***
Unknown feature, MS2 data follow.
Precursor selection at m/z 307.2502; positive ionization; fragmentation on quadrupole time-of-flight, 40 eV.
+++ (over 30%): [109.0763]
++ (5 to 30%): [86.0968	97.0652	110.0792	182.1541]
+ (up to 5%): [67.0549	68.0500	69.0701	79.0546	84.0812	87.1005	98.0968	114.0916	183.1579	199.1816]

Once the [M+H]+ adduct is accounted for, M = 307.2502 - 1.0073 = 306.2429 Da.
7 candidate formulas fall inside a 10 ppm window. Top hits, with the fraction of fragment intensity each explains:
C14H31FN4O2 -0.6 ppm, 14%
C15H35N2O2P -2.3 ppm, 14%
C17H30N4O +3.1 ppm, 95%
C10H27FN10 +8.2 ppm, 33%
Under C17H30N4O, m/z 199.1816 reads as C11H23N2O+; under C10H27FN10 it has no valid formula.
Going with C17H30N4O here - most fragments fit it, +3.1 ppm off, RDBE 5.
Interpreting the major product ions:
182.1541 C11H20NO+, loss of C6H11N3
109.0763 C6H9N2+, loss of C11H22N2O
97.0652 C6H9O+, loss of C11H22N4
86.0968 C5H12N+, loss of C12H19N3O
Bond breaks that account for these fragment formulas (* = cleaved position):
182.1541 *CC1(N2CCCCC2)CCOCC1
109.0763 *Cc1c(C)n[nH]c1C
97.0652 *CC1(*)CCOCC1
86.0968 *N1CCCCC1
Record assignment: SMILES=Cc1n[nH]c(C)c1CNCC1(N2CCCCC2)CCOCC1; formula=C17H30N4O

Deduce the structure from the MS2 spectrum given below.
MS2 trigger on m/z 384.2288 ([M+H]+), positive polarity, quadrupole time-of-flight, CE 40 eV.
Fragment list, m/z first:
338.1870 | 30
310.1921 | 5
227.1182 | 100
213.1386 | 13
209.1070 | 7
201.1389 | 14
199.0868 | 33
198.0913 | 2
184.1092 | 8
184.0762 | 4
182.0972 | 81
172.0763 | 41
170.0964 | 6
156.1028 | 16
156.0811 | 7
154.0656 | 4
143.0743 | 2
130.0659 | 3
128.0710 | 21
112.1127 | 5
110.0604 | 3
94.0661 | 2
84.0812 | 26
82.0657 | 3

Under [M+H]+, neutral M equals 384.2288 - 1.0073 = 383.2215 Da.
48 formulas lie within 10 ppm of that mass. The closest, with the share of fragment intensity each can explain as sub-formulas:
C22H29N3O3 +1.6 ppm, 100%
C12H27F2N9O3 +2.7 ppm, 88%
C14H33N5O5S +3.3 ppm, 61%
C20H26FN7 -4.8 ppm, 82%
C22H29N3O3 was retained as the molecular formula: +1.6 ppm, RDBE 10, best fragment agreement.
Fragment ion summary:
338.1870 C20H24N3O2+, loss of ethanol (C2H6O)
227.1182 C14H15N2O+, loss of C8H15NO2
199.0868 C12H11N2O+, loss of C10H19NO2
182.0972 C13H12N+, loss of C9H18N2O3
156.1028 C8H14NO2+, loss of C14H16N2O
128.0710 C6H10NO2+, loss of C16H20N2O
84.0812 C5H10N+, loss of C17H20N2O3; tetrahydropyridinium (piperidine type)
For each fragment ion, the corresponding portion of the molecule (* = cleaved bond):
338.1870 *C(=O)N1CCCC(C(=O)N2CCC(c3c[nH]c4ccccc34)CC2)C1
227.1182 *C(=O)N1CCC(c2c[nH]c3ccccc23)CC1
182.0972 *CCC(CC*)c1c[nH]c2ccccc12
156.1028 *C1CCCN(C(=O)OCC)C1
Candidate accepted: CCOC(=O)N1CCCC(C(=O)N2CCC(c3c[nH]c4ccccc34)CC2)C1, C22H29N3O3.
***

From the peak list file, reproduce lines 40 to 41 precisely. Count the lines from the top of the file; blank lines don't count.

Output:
170.0964 | 6
156.1028 | 16